Source: Montgomery Advertiser
To honor those who are living today thanks to organ donation -- and to pay tribute to those donors and their families who selflessly gave so much so that others might live -- a special display is open to the public at the state Capitol.
Eight of the Alabama donor family quilts and four of the national donor family quilt panels -- all lovingly handmade to pay tribute to the gift of life -- are on display in the Old Supreme Court Library through April 4.
The quilts are a visual representation of National Donate Life Month, which celebrates the more than 26,000 successful organ transplants in the U.S. last year. But 3,550 Alabamians continue to wait for a life-saving organ transplant, according to information from the Alabama Organ Center.
AOC representatives, medical professionals, donor family members and tissue and organ recipients were on hand Tuesday to see Gov. Robert Bentley sign a proclamation for National Donate Life Month, and to take a look at the quilts and quilt panels. Each one tells a unique, and often emotional, story.
"Some of them tell the whole life of a person," said Angela Haffarnan, procurement transplant coordinator with the AOC.
Pamela Carpenter's quilt panel does just that.
She created it in memory of her husband, who donated his kidneys, liver and pancreas to needy recipients after he had an aneurysm on Father's Day 2009.
Her voice overflowing with emotion, Carpenter talked through her grief as she explained the symbols on the quilt panel.
"It's hard to pull 50 years into a square," she said, but she was able to incorporate symbols that reflected her husband's lifetime loves of family, church, hunting, Auburn football and time with friends.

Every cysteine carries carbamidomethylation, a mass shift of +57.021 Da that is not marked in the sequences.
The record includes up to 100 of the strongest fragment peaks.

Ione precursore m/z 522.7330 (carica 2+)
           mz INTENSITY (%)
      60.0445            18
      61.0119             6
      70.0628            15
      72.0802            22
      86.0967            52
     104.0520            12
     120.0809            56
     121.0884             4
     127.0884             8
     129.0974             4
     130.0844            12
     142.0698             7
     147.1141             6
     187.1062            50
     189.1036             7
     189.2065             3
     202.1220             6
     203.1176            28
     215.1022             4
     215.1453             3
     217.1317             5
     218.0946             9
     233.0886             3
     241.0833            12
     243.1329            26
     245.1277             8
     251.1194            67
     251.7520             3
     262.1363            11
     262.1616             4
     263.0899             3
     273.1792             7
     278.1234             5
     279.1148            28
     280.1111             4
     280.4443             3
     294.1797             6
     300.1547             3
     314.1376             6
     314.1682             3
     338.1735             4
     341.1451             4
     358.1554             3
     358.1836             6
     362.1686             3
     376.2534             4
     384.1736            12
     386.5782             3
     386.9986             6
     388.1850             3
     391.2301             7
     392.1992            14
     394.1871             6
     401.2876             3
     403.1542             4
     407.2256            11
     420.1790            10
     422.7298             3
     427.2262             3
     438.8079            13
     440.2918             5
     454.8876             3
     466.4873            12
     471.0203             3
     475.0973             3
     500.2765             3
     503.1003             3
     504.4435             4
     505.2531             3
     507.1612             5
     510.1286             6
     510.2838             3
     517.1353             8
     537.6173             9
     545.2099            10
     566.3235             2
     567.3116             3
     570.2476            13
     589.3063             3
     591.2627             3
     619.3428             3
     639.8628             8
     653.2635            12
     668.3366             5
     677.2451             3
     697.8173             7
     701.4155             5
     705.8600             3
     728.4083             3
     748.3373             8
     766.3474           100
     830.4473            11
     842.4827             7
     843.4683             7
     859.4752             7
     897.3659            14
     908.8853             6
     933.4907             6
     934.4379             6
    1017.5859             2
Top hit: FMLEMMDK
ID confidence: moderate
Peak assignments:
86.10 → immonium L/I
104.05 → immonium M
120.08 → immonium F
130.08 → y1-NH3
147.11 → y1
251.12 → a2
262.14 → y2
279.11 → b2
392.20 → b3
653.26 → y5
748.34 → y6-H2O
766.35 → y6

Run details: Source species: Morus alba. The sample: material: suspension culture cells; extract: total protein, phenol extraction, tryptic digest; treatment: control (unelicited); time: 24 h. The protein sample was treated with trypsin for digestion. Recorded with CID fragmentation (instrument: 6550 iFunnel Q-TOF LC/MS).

The family had talked about organ donation before the aneurysm, and Carpenter was certain that's what he would want to be done.
"I think it's one of the most Christian things to do," Carpenter said.
Also on hand Tuesday was Carter Lloyd, a junior at St. James School in Montgomery. Carter is 15 years post-transplant, and is enjoying the active life of a teenager.
He was not quite 2 years old when a benign pseudotumor cut off the flow of blood and bile to his liver, which ultimately led to liver failure. He had a liver transplant at 21 months old.
Now, he's active in his youth group, marches in the band and plays tennis. He's also participated in the U.S. Transplant Games, which are held every two years at different sites around the country.
He's also active with Camp Bridges, which promotes health and quality of life for children who have had or need an organ transplant. The camp is held in the summer at Children's Harbor on Lake Martin.
Both the recipients and the donors hope the quilts will prompt families to discuss organ donation. They realize it is not an easy conversation.
"I was thinking this morning, this is not an event -- you don't plan to donate an organ today," Carpenter said. "But we encourage people to talk about it long before they're forced to make a decision."